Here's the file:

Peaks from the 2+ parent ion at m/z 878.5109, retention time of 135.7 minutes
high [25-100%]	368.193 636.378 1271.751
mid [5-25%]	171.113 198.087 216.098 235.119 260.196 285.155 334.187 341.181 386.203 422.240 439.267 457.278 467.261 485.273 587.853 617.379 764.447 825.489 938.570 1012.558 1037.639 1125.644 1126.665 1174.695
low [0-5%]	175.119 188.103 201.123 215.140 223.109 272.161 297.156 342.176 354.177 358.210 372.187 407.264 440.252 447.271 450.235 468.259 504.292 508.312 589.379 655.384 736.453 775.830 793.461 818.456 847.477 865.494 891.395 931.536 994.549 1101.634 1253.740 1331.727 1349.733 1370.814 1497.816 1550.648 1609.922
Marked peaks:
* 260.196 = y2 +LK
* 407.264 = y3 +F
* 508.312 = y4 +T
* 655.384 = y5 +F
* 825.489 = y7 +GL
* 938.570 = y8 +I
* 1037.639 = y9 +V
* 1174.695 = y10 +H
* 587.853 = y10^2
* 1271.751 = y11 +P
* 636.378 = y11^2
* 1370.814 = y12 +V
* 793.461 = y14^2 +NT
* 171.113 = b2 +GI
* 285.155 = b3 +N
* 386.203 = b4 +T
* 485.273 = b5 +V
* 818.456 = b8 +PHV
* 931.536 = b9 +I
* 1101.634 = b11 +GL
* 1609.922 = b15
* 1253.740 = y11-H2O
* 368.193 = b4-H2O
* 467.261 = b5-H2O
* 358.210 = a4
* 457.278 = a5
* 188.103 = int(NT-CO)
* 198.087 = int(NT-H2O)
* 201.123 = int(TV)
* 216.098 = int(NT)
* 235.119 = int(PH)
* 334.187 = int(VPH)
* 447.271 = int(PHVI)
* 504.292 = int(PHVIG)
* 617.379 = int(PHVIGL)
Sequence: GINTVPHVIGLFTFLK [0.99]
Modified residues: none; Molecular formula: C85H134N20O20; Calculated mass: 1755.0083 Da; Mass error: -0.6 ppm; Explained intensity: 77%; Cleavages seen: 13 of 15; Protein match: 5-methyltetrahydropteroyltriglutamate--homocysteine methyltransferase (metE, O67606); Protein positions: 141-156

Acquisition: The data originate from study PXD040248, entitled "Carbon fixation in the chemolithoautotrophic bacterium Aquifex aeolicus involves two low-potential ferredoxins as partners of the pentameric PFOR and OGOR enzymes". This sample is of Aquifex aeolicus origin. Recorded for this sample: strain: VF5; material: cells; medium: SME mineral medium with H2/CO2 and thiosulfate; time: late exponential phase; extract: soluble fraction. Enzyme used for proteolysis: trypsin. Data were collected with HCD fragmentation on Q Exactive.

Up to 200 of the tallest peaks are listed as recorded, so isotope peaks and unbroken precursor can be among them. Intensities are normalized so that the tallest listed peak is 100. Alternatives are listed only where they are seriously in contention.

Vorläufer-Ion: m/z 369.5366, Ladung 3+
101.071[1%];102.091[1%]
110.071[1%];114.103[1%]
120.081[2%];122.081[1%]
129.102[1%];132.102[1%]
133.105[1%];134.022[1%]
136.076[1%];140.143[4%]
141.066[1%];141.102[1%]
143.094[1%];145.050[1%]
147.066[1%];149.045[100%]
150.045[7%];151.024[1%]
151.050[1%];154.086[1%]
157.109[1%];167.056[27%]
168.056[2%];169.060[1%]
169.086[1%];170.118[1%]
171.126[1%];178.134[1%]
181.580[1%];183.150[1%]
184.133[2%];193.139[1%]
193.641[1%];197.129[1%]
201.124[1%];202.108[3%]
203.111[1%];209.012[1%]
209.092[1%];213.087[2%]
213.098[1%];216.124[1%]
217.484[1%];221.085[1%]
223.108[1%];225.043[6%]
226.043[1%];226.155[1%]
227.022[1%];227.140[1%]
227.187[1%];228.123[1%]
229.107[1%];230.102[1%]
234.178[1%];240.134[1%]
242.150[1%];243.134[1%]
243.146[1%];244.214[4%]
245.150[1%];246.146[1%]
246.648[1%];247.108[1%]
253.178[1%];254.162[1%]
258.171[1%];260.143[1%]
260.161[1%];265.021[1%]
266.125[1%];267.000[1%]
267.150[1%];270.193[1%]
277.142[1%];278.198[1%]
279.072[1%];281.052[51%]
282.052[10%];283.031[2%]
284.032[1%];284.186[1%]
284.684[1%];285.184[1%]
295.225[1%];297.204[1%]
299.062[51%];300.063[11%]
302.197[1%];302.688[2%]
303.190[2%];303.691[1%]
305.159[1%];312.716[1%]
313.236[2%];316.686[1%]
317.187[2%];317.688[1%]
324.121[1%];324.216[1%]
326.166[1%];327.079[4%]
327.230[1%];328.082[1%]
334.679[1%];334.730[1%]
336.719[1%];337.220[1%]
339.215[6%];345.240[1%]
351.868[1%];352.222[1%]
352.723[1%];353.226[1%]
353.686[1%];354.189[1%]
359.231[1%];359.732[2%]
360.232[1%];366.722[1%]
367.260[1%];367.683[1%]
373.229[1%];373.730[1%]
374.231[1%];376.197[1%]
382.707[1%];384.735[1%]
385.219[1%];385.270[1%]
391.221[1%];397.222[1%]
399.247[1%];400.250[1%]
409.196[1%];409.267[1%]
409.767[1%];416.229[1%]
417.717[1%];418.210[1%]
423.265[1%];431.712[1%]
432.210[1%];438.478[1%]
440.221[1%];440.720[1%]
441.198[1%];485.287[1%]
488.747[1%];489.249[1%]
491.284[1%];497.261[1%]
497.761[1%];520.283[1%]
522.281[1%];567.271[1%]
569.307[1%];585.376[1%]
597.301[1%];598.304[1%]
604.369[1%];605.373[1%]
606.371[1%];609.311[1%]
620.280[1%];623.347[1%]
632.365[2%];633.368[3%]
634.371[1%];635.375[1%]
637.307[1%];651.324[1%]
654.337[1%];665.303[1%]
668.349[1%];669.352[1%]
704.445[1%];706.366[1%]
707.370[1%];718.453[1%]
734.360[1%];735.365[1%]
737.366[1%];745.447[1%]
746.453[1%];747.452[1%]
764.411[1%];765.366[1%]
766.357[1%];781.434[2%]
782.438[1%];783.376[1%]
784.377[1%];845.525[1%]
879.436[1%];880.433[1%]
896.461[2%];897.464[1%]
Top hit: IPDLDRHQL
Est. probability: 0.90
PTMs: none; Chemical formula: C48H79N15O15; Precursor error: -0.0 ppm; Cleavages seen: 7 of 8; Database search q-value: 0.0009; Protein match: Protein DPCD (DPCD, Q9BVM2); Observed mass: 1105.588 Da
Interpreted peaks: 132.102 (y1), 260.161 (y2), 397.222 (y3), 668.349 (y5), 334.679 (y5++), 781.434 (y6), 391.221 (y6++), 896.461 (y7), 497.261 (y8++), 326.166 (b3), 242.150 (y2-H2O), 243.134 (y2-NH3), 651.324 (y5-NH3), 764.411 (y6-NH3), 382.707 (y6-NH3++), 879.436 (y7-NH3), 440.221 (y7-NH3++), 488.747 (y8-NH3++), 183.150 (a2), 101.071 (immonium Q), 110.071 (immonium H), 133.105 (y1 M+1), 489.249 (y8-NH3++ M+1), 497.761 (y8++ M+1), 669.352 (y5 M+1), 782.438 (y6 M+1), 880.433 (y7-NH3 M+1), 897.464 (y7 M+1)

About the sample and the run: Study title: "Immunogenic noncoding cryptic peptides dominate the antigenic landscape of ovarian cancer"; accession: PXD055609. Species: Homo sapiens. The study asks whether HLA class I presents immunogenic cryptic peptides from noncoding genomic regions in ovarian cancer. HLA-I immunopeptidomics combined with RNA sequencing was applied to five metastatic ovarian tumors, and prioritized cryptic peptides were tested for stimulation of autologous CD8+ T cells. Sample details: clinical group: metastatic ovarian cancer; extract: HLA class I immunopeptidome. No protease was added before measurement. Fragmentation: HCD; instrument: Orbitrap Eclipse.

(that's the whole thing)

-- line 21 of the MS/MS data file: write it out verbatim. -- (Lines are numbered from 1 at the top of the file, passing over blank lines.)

* 386.203 = b4 +T